Taunton Tribal Casino Plans Are Dealt Blow By Court Ruling

A rendering of the Mashpee Wampanoag's proposed resort casino in Taunton. (Courtesy)
A rendering of the Mashpee Wampanoag's proposed resort casino in Taunton. (Courtesy)

The Mashpee Wampanoag Tribe expects an appeal of a federal court ruling Thursday that undercut the tribe's plans to build a resort casino in Taunton.

U.S. District Court Judge William Young ruled in favor of a group of Taunton property owners who contended that the federal government erred in placing reservation land in trust for the southeastern Massachusetts tribe. Young sided with the plaintiffs based on a Supreme Court ruling that only tribes federally recognized before 1934 can be eligible for reservation lands.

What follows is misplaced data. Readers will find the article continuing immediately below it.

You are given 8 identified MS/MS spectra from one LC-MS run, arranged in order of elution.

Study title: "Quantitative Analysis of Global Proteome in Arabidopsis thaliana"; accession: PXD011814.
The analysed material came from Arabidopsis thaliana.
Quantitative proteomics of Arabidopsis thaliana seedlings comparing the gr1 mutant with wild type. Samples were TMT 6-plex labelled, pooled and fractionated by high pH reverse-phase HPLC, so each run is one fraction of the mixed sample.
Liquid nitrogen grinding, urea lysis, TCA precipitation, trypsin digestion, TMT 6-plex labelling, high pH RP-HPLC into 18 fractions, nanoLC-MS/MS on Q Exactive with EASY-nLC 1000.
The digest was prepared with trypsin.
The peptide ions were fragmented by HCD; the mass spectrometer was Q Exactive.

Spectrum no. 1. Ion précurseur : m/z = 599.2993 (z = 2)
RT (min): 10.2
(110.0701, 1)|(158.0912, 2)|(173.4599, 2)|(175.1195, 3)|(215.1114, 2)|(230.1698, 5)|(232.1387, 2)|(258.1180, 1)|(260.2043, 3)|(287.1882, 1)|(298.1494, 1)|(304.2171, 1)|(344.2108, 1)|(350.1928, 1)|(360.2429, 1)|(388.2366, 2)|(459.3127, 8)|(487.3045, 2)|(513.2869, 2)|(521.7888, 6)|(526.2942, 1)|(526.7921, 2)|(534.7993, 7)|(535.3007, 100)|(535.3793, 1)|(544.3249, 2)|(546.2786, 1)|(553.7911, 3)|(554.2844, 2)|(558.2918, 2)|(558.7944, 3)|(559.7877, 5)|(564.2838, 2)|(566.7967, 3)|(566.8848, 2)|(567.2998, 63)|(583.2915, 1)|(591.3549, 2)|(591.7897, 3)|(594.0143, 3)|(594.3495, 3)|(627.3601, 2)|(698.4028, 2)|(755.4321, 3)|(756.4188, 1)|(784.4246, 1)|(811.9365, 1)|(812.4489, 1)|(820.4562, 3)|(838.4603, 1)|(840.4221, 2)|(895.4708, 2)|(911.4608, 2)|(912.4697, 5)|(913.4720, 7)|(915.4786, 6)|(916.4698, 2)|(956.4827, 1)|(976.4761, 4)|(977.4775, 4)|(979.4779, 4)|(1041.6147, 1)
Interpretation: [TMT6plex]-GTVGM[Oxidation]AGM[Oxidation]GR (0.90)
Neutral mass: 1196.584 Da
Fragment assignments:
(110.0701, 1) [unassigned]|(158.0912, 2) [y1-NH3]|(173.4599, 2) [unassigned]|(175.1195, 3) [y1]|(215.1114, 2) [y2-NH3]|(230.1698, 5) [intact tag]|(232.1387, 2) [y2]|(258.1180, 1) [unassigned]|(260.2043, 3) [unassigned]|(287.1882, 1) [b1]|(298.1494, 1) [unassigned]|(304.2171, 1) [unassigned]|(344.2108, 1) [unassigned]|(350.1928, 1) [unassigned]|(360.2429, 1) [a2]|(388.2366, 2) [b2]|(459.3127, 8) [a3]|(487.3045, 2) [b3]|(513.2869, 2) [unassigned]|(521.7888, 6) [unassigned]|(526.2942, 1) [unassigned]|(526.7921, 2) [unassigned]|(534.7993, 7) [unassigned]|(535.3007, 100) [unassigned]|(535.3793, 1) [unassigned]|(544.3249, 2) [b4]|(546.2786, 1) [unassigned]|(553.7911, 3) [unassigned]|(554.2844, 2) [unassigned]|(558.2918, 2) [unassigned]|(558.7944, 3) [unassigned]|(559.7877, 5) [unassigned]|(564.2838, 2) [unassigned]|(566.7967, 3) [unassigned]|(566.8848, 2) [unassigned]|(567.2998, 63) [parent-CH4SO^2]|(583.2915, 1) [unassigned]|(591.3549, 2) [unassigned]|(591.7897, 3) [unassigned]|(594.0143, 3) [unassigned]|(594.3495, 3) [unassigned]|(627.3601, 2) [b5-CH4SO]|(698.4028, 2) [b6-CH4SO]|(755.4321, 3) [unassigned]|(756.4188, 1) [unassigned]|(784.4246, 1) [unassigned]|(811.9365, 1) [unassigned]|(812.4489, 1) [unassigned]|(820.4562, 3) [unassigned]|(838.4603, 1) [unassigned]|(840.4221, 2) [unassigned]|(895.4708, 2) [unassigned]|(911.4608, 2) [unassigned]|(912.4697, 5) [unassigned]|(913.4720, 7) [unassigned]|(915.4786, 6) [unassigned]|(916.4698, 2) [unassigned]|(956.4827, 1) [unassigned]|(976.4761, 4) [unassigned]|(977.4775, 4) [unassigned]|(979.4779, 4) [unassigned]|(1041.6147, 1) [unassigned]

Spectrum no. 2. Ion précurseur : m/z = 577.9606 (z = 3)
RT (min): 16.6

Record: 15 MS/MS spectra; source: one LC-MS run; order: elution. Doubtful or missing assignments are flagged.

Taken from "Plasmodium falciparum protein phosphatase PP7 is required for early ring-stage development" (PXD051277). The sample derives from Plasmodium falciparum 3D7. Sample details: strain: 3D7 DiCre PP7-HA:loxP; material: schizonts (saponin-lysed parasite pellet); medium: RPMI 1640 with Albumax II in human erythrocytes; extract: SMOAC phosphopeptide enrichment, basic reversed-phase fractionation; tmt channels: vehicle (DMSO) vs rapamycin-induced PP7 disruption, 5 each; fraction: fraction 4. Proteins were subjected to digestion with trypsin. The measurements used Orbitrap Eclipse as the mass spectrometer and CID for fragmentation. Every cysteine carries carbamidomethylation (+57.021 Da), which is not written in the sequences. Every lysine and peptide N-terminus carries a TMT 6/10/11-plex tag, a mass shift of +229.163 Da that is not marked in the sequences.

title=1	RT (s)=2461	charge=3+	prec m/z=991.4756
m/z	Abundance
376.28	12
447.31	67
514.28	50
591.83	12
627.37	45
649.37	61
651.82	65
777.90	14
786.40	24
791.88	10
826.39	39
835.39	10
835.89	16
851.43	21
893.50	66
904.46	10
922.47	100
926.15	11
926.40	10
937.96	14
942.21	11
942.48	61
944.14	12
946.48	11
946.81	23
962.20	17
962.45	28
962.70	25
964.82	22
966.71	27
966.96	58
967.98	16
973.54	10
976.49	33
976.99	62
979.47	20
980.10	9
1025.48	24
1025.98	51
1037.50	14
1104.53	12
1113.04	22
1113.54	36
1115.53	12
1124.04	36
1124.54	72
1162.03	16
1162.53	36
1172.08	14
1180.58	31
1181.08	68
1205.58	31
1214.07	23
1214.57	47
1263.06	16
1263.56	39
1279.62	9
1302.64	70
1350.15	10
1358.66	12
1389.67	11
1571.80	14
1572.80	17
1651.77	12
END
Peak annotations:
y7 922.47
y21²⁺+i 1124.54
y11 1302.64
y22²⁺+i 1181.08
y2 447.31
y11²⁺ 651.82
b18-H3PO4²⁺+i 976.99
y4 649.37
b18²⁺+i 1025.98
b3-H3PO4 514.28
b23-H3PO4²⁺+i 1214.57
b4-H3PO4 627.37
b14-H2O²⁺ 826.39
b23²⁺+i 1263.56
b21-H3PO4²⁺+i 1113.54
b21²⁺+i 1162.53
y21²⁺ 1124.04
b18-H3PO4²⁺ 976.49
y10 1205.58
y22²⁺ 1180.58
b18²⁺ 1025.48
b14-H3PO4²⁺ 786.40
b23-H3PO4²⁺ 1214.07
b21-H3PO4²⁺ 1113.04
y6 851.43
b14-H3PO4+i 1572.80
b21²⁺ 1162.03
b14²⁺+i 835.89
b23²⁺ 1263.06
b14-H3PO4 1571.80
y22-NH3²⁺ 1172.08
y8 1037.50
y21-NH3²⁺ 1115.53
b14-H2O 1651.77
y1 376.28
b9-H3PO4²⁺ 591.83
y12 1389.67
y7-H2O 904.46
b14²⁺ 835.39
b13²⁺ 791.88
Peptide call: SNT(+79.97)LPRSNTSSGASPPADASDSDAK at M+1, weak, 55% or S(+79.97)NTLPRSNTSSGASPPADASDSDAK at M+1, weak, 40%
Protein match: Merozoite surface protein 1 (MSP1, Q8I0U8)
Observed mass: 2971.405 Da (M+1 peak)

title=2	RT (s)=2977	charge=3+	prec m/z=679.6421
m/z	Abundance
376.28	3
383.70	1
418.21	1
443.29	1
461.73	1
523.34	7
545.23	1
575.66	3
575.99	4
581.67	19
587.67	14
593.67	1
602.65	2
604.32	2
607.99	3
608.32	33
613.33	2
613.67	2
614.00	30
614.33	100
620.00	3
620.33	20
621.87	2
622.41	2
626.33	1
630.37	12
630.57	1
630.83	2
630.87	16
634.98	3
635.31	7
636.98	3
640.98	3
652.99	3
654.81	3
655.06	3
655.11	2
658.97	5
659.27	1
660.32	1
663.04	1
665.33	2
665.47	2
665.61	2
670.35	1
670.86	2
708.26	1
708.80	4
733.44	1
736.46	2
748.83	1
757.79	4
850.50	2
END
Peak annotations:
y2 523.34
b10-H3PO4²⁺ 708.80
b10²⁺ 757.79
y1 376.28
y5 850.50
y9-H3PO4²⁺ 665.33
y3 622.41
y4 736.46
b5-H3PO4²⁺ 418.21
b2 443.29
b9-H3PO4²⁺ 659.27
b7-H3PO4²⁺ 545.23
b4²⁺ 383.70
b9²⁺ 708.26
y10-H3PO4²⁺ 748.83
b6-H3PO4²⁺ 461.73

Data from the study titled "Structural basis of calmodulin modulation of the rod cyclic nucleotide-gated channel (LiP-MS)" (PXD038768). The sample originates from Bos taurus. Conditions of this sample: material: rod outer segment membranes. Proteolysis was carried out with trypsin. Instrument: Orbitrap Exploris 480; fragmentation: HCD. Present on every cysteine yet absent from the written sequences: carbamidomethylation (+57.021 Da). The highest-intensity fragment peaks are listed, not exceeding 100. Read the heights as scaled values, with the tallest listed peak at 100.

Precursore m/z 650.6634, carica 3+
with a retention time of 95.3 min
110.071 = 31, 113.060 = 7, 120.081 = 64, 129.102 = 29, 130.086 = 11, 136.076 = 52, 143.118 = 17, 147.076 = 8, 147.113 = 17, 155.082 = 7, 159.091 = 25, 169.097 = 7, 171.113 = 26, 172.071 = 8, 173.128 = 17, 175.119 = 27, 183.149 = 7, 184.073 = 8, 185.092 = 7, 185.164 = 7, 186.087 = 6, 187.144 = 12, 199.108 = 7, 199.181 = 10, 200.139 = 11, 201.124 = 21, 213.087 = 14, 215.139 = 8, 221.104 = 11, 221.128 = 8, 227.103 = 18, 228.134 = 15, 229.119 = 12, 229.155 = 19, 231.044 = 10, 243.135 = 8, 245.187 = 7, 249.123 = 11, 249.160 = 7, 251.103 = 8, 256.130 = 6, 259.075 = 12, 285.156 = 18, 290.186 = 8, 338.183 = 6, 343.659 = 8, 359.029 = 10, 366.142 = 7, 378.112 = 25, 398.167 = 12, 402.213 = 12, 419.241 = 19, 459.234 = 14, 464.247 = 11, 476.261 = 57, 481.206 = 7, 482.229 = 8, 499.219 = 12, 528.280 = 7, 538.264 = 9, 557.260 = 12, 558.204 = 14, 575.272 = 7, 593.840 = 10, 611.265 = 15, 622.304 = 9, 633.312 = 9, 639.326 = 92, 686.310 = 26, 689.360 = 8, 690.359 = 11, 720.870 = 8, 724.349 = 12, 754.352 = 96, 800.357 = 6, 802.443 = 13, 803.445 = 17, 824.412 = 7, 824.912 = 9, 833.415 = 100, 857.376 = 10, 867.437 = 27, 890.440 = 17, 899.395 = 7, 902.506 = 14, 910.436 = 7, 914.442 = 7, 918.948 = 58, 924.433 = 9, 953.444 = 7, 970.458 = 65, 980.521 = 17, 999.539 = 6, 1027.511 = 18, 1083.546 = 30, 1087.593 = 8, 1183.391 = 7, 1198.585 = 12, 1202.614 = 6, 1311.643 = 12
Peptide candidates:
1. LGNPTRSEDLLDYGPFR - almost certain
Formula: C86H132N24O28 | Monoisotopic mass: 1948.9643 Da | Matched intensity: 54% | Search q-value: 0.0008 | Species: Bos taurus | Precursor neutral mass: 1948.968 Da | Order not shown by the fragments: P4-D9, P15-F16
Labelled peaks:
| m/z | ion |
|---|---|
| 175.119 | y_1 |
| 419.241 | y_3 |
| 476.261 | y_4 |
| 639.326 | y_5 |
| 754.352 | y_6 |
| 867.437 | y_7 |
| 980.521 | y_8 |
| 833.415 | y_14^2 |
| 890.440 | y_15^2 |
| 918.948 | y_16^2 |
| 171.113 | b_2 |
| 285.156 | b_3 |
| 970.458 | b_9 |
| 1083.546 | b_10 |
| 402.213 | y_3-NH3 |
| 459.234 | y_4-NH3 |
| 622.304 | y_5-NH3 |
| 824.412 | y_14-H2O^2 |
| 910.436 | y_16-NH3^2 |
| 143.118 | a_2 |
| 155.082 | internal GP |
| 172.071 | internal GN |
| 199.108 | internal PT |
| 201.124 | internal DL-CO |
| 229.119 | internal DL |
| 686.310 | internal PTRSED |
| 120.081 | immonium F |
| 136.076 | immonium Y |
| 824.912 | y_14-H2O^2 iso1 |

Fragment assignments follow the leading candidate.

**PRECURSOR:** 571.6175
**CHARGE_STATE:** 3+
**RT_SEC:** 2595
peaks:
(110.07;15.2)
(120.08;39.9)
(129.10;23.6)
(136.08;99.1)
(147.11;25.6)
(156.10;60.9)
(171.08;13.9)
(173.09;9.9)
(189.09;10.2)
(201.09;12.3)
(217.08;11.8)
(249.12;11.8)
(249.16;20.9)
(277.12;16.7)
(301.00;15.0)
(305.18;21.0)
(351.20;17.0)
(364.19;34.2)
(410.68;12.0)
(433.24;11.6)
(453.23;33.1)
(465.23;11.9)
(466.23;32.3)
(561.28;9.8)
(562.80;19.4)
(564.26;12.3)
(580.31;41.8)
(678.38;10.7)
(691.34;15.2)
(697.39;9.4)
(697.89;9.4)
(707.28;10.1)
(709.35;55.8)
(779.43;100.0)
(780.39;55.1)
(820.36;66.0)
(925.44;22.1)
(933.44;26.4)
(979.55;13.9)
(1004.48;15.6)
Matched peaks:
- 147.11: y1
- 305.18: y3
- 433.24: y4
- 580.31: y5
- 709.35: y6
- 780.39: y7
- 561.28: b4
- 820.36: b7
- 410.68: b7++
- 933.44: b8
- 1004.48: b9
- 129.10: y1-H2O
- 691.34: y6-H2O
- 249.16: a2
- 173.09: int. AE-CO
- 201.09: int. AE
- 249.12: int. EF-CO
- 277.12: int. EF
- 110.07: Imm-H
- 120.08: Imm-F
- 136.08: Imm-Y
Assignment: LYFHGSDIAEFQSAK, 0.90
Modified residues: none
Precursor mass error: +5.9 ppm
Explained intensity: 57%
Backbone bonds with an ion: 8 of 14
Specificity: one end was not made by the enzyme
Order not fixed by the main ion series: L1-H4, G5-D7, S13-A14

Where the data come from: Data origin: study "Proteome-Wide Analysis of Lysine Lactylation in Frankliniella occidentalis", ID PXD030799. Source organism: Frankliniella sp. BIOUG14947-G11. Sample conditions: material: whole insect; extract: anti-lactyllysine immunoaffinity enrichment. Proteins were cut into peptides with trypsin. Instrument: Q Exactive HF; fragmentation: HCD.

After receiving the land in trust from the Interior Department, the Mashpee Wampanoag tribe broke ground on the planned $1 billion First Light Resort and Casino. The Massachusetts Gaming Commission subsequently denied a gaming license to private developers who hoped to build a resort casino in nearby Brockton.

Mashpee Wampanoag Tribal Council Chairman Cedric Cromwell said in a statement he was “disappointed” by the ruling and would be consulting with the Interior and Justice departments on their next steps. “We expect an appeal will be forthcoming,” he said.

“The Mashpee Wampanoag Tribe has been a continuous Tribe descended from the indigenous people who have lived on this land for the past 12,000 years. Furthermore, our tribe was indeed under federal jurisdiction before 1934. We submitted evidence of that with our land-in-trust application,” Cromwell said. “Our people have been challenged throughout history and we are still here, living on the land of our ancestors. I have no doubt we will prevail.”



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